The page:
- Requiring that all Americans carry health insurance coverage or pay a tax penalty, otherwise known as the individual mandate.
- Allowing young adults to receive coverage through a parent’s plan through age 26.
- Barring insurance companies from denying coverage based upon a pre-existing condition.
Fully enacted in 2014, these provisions resulted in historic gains in health coverage that brought the uninsured rate to an all-time low. Between 2013 and 2015, the number of uninsured fell from 41.8 million to 29.0 million – a drop of 12.8 million and 5.2 percent.
The ACA increased insurance coverage everywhere and among every demographic group. However, these facts are not clear to everyone. Just a quarter of the population knows that the uninsured rate is at an all-time low, and only 49 percent of Republicans believe the ACA has increased health coverage.
Surprisingly, this fairly massive insurance expansion, financed by tax increases for wealthy households and Medicare cuts, actually saves money for the federal government. In 2012, the Congressional Budget Office estimated that the ACA will save $109 billion over the next decade.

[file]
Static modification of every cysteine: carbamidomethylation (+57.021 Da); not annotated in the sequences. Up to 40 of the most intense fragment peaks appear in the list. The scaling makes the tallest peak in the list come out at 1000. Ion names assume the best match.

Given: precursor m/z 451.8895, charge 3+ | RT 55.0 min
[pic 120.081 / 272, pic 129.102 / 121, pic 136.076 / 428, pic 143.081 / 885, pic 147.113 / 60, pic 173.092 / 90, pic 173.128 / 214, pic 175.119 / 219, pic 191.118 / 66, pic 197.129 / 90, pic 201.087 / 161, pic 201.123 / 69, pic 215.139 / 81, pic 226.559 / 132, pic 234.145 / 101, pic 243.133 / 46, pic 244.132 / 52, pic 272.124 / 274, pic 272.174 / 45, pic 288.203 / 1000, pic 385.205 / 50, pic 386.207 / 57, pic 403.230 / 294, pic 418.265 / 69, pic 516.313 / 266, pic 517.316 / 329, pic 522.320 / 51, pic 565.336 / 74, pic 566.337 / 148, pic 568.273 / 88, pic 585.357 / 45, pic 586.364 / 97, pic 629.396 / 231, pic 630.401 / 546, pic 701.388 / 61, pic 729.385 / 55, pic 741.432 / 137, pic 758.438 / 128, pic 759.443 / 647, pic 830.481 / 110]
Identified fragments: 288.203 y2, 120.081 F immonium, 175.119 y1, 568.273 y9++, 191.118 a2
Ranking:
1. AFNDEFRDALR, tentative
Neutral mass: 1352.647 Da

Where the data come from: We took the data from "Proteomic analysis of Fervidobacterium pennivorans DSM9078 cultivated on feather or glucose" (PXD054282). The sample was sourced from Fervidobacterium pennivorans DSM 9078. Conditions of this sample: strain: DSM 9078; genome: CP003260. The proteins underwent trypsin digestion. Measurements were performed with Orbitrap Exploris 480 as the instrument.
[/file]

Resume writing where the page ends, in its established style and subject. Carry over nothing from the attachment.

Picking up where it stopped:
The ACA also intended to transform the healthcare financing system from one that pays for the volume of services to one that rewards providers for delivering higher-quality care. In the current quantity–over–quality system, providers routinely deliver unnecessary services and procedures that do not improve patient outcomes. In fact, a study from the Institute of Medicine estimated that in 2009, 30-40% of healthcare spending went toward activities and procedures that are essentially unnecessary and unhelpful for a patient’s health.